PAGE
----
Battling and building with nature: Alexandra Bridge, Rockhampton

We take things like bridges for granted, especially in the regions, but I find them interesting, especially the old ones. I took a photo of this railway bridge in Rockhampton, a month or so ago. Until I saw this blog post from Queensland Museum I didn’t know its name, and I’d never though of the engineering and effort that went into building it strong enough to withstand those terrifying Fitzroy River floods.

Alexandra Bridge, Rockhampton, July 2022

The Queensland Museum Network Blog

By Phil Manning, Senior Curator, Cultures & Histories

Needed to cross the river. Designed to survive the river. Built using the river. The rail bridge over the Fitzroy River reveals how the forces of nature were used to overcome the challenges of the environment itself.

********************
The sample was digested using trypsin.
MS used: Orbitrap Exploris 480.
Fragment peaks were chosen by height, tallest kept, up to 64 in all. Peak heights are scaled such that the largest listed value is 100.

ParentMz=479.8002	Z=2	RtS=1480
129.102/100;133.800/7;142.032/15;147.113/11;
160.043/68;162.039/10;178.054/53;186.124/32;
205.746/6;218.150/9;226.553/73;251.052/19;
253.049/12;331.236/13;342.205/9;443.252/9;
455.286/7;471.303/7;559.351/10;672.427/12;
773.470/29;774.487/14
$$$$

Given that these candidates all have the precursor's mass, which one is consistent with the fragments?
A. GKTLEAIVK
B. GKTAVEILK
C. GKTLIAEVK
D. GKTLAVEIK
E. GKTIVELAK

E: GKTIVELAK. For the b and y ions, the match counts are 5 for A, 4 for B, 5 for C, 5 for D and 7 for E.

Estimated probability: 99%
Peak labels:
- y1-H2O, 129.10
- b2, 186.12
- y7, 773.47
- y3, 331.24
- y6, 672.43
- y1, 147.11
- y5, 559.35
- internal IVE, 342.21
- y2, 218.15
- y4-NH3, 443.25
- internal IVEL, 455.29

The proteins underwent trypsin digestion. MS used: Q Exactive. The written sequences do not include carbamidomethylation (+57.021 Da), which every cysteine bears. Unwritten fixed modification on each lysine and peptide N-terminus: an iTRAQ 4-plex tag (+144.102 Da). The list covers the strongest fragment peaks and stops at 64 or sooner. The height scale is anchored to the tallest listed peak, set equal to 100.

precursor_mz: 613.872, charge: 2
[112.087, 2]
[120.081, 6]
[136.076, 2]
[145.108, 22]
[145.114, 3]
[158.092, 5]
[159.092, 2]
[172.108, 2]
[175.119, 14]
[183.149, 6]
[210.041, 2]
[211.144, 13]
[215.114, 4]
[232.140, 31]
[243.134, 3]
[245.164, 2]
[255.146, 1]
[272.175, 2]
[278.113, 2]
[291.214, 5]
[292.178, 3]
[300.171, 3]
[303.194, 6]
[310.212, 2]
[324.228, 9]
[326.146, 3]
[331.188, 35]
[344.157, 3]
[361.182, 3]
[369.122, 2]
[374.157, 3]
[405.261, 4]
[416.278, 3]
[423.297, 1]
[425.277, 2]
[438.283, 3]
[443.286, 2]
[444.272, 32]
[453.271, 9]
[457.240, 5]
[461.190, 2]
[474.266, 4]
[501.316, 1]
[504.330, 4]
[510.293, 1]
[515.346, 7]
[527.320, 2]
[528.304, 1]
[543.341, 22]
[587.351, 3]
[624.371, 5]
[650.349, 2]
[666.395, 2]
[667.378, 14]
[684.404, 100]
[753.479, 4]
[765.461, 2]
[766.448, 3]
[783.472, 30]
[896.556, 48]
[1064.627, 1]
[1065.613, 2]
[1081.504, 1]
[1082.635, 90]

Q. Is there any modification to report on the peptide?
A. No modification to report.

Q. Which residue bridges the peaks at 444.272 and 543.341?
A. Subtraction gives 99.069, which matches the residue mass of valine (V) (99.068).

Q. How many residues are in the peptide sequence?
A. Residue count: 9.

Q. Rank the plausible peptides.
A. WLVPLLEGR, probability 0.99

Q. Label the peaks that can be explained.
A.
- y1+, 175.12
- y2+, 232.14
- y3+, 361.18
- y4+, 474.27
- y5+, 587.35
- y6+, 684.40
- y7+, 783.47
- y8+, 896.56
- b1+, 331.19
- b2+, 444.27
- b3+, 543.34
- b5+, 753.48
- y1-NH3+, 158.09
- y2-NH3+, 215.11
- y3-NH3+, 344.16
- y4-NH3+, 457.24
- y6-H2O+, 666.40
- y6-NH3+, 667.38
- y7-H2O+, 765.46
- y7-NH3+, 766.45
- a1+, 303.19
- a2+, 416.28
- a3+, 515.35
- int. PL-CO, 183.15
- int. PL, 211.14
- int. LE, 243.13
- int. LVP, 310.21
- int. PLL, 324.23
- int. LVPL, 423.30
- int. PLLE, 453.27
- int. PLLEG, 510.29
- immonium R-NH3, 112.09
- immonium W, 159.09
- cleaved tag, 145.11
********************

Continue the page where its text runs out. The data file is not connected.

The Alexandra Bridge was part of the Rockhampton Junction Railway. George Willcocks was the contractor for its construction.

The Alexandra Bridge consists of five spans. Three 100 feet (30.5m) spans, one on the south bank and two on the north bank. And two central spans, each 250 feet (76m) long. At the time of its construction, the Fitzroy Bridge comprised the fourth longest span used for an Australian bridge. Photographer: Henry Goode. Queensland Museum Network Collection

Designed for floods

Since its official opening on 6 November 1899 the Alexandra Bridge has withstood the forces of seven major flood events. This is a tribute to the…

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